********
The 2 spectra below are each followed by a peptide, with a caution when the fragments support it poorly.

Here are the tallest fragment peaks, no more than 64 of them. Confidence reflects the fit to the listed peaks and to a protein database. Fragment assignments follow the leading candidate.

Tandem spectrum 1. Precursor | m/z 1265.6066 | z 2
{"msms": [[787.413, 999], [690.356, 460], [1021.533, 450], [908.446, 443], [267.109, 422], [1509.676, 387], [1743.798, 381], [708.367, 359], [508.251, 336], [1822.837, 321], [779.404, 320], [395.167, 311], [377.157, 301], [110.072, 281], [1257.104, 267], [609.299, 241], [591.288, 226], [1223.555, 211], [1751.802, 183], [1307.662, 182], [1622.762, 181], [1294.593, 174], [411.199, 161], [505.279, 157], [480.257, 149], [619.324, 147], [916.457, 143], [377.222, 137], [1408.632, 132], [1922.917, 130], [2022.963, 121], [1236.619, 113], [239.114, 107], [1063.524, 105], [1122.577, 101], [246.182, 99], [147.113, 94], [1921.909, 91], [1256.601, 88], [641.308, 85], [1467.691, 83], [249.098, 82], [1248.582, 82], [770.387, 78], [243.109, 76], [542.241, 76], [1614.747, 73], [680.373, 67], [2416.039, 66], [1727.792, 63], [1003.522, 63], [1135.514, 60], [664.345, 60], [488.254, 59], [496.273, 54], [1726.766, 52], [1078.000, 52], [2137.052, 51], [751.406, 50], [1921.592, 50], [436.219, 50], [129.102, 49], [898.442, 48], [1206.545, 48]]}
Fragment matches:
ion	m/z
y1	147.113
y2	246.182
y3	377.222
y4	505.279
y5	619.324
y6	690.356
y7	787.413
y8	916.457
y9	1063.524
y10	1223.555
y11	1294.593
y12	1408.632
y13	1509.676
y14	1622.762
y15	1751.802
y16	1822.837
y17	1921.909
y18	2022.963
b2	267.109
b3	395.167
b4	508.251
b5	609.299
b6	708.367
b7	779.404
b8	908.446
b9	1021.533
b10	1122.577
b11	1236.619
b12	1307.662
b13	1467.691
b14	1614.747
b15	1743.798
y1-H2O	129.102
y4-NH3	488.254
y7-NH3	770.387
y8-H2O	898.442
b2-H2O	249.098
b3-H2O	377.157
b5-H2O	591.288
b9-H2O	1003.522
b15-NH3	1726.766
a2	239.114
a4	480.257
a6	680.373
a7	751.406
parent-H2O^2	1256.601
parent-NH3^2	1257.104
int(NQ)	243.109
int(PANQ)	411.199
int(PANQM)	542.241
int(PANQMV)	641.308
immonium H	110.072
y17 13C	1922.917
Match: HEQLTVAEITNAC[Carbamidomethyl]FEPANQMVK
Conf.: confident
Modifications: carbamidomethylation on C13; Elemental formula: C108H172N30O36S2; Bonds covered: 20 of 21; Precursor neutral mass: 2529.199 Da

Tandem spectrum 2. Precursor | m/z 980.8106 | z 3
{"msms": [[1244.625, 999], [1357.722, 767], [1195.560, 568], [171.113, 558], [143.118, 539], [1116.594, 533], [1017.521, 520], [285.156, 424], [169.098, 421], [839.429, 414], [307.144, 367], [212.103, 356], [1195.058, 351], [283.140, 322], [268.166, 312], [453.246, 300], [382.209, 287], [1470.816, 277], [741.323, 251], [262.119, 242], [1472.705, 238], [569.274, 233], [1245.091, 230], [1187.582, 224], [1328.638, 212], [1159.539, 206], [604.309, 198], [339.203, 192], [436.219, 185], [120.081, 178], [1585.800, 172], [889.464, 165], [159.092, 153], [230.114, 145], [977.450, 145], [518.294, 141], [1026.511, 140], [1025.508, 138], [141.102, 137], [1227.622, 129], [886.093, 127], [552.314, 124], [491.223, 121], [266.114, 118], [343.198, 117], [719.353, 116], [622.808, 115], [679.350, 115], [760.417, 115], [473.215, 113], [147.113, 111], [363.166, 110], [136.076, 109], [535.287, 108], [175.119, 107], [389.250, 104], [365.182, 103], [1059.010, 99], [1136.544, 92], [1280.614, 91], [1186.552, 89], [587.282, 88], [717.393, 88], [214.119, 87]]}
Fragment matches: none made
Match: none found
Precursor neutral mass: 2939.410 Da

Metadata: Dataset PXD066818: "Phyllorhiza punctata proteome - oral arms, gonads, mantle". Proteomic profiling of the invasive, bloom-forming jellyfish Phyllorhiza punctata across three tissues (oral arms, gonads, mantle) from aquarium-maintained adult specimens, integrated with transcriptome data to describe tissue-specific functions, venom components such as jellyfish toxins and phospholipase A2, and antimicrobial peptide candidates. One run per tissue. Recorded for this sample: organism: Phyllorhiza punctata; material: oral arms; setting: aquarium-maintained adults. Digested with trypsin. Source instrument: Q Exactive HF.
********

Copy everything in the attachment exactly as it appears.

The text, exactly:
The 2 spectra below are each followed by a peptide, with a caution when the fragments support it poorly.

Here are the tallest fragment peaks, no more than 64 of them. Confidence reflects the fit to the listed peaks and to a protein database. Fragment assignments follow the leading candidate.

Tandem spectrum 1. Precursor | m/z 1265.6066 | z 2
{"msms": [[787.413, 999], [690.356, 460], [1021.533, 450], [908.446, 443], [267.109, 422], [1509.676, 387], [1743.798, 381], [708.367, 359], [508.251, 336], [1822.837, 321], [779.404, 320], [395.167, 311], [377.157, 301], [110.072, 281], [1257.104, 267], [609.299, 241], [591.288, 226], [1223.555, 211], [1751.802, 183], [1307.662, 182], [1622.762, 181], [1294.593, 174], [411.199, 161], [505.279, 157], [480.257, 149], [619.324, 147], [916.457, 143], [377.222, 137], [1408.632, 132], [1922.917, 130], [2022.963, 121], [1236.619, 113], [239.114, 107], [1063.524, 105], [1122.577, 101], [246.182, 99], [147.113, 94], [1921.909, 91], [1256.601, 88], [641.308, 85], [1467.691, 83], [249.098, 82], [1248.582, 82], [770.387, 78], [243.109, 76], [542.241, 76], [1614.747, 73], [680.373, 67], [2416.039, 66], [1727.792, 63], [1003.522, 63], [1135.514, 60], [664.345, 60], [488.254, 59], [496.273, 54], [1726.766, 52], [1078.000, 52], [2137.052, 51], [751.406, 50], [1921.592, 50], [436.219, 50], [129.102, 49], [898.442, 48], [1206.545, 48]]}
Fragment matches:
ion	m/z
y1	147.113
y2	246.182
y3	377.222
y4	505.279
y5	619.324
y6	690.356
y7	787.413
y8	916.457
y9	1063.524
y10	1223.555
y11	1294.593
y12	1408.632
y13	1509.676
y14	1622.762
y15	1751.802
y16	1822.837
y17	1921.909
y18	2022.963
b2	267.109
b3	395.167
b4	508.251
b5	609.299
b6	708.367
b7	779.404
b8	908.446
b9	1021.533
b10	1122.577
b11	1236.619
b12	1307.662
b13	1467.691
b14	1614.747
b15	1743.798
y1-H2O	129.102
y4-NH3	488.254
y7-NH3	770.387
y8-H2O	898.442
b2-H2O	249.098
b3-H2O	377.157
b5-H2O	591.288
b9-H2O	1003.522
b15-NH3	1726.766
a2	239.114
a4	480.257
a6	680.373
a7	751.406
parent-H2O^2	1256.601
parent-NH3^2	1257.104
int(NQ)	243.109
int(PANQ)	411.199
int(PANQM)	542.241
int(PANQMV)	641.308
immonium H	110.072
y17 13C	1922.917
Match: HEQLTVAEITNAC[Carbamidomethyl]FEPANQMVK
Conf.: confident
Modifications: carbamidomethylation on C13; Elemental formula: C108H172N30O36S2; Bonds covered: 20 of 21; Precursor neutral mass: 2529.199 Da

Tandem spectrum 2. Precursor | m/z 980.8106 | z 3
{"msms": [[1244.625, 999], [1357.722, 767], [1195.560, 568], [171.113, 558], [143.118, 539], [1116.594, 533], [1017.521, 520], [285.156, 424], [169.098, 421], [839.429, 414], [307.144, 367], [212.103, 356], [1195.058, 351], [283.140, 322], [268.166, 312], [453.246, 300], [382.209, 287], [1470.816, 277], [741.323, 251], [262.119, 242], [1472.705, 238], [569.274, 233], [1245.091, 230], [1187.582, 224], [1328.638, 212], [1159.539, 206], [604.309, 198], [339.203, 192], [436.219, 185], [120.081, 178], [1585.800, 172], [889.464, 165], [159.092, 153], [230.114, 145], [977.450, 145], [518.294, 141], [1026.511, 140], [1025.508, 138], [141.102, 137], [1227.622, 129], [886.093, 127], [552.314, 124], [491.223, 121], [266.114, 118], [343.198, 117], [719.353, 116], [622.808, 115], [679.350, 115], [760.417, 115], [473.215, 113], [147.113, 111], [363.166, 110], [136.076, 109], [535.287, 108], [175.119, 107], [389.250, 104], [365.182, 103], [1059.010, 99], [1136.544, 92], [1280.614, 91], [1186.552, 89], [587.282, 88], [717.393, 88], [214.119, 87]]}
Fragment matches: none made
Match: none found
Precursor neutral mass: 2939.410 Da

Metadata: Dataset PXD066818: "Phyllorhiza punctata proteome - oral arms, gonads, mantle". Proteomic profiling of the invasive, bloom-forming jellyfish Phyllorhiza punctata across three tissues (oral arms, gonads, mantle) from aquarium-maintained adult specimens, integrated with transcriptome data to describe tissue-specific functions, venom components such as jellyfish toxins and phospholipase A2, and antimicrobial peptide candidates. One run per tissue. Recorded for this sample: organism: Phyllorhiza punctata; material: oral arms; setting: aquarium-maintained adults. Digested with trypsin. Source instrument: Q Exactive HF.